In His Letter to the Colossians (continued)
Good Tidings In An Emergency Situation (continued)
For example, supposing someone, with whom your life and heart are closely bound up, lies in a very serious and critical illness, and you call in medical help. You are under a great burden of anxiety: it matter very much to you which way it goes; and you wait for what seems an eternity for the doctor to come down and give you a report. When he comes down and says, "it is all right, you need not worry; things are going all right, they will come through", that is good news indeed. It has an edge on it, because your heart is bound up with this matter. If there is a great decision in the balances, which is going to affect your future, your career, your life, and a committee is setting on it, and you are waiting outside with your heart, as we say, in your mouth, feeling most anxious as to how it is going: when someone comes out and says, "All right, you have got the job, the appointment", that is good news. It brings to you an immense sense of relief. If there is a battle on, the issue of which will be serious for all concerned, and someone comes back from the scene of the fighting, and says, "It is going well, it is all right, we are going to get through!" - why, it is a tremendous relief. That is good tidings. It touches us, it means something to us. There has to be something in the nature of an emergency situation really to give point to good news.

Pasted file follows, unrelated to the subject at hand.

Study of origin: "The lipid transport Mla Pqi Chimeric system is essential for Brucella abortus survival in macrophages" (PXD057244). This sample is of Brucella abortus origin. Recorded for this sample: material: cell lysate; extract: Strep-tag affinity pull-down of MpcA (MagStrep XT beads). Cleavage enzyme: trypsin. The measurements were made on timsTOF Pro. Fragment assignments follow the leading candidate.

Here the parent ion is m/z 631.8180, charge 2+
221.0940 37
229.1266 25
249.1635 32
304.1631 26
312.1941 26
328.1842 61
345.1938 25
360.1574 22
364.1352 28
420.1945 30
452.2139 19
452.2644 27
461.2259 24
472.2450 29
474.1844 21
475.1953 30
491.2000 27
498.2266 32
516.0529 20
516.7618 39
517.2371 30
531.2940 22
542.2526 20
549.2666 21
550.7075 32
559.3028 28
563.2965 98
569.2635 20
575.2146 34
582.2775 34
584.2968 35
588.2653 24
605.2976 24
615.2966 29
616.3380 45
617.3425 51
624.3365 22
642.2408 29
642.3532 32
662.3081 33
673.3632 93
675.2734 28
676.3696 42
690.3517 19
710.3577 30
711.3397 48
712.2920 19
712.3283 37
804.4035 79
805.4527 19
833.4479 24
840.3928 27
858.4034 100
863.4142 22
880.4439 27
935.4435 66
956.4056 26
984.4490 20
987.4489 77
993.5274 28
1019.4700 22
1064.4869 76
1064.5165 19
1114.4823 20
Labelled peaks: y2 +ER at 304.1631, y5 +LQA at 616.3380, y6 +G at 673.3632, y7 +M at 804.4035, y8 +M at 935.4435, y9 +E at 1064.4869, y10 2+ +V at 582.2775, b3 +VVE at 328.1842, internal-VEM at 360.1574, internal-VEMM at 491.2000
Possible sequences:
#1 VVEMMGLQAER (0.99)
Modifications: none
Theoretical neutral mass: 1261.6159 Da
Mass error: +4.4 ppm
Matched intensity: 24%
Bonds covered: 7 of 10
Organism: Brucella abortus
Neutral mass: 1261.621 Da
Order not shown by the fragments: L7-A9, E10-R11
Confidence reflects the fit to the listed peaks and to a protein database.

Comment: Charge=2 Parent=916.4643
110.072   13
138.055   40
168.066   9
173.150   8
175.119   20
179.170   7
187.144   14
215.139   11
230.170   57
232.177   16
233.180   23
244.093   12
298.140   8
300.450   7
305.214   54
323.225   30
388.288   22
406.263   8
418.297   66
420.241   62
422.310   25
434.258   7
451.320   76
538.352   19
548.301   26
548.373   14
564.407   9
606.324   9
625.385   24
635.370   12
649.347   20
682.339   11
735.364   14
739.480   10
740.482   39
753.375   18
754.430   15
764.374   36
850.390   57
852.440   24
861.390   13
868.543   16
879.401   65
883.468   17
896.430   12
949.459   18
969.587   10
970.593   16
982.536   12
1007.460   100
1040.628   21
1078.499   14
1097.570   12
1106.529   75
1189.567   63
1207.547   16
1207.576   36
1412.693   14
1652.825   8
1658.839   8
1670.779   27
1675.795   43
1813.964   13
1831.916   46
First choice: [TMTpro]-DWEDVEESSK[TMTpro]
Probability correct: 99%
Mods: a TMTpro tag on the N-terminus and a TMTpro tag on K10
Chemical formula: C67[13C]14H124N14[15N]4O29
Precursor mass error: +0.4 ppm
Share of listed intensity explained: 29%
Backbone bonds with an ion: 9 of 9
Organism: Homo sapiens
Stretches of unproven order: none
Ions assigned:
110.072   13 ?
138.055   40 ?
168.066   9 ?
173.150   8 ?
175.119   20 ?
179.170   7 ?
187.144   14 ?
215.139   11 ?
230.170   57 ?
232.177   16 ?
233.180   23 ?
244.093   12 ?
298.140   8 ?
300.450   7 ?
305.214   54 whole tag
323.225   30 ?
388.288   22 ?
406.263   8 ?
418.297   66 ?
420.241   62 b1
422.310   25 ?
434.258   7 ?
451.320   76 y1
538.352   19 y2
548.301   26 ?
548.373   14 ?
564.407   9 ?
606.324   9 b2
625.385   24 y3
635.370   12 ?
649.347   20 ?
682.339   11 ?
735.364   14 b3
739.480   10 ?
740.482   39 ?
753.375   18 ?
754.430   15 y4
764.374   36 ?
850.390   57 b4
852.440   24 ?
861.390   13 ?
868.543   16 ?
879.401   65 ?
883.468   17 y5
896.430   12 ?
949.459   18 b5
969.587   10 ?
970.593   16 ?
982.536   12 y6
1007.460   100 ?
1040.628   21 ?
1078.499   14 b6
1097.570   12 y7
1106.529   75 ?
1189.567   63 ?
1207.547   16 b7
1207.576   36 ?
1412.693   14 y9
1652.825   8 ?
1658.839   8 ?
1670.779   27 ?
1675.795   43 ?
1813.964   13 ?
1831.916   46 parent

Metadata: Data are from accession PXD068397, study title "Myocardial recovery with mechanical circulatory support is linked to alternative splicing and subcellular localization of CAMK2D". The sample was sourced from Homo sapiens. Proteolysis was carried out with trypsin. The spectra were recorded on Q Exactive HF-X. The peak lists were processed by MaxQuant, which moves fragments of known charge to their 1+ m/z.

The Emergency Situation at Colossae
Now, in the case of almost all Paul's letters, there was an emergency situation. Something had arisen in the nature of a threat to the Christian life of those with whom his heart was closely bound up; something had arisen which was causing many of those Christians real concern, worry and anxiety. They were in real difficulty; the future seemed to be in doubt. It was in order to meet such emergencies as these that Paul wrote his letters, and in them all he uses this word "gospel", or "good news" - good news for an emergency, good tidings for this critical situation.
In this letter to the Colossians it is peculiarly so. There was a real emergency on among the believers at Colossae. But it was the same emergency which takes different forms at different times - it is present today in its own form. What it amounted to was this: that there was certain people, considering themselves to be very knowledgeable, wise, intelligent, learned people, who had been dipping into a lot of mysterious stuff, and they were bringing their high-sounding ideas and theories to bear upon these Christians. It all had to do with the great magnitudes of life.
First of all, there was no less a matter in view than the very meaning of the created universe. Now that might be, of course, a realm for philosophical speculation; but you know that, in certain ways, that comes very near to the Christian heart. Is there a design for everything, or is everything either just taking a mechanical course, or being carried on by some mysterious powers which are inimical to human well-being? Is there any real design behind this created universe? To push that one step further: Is there a "purpose" in everything? Sooner or later, Christians come up against these questions. Under duress, trial, pressure and suffering, sometimes we do not know what to make of things. This seems to be a topsy-turvy universe, full of enigmas and contradictions and paradoxes, and we have a bad time over it. Is there a plain in it - is there really a Divine Providence for everything and in everything? - that is to say, is everything being made to work together according to design and purpose, and to work our toward a great, Divine, beneficent end?
Now, these people were arguing about that, and the Christians at Colossae were being greatly disturbed by it all.
(continued with # 33)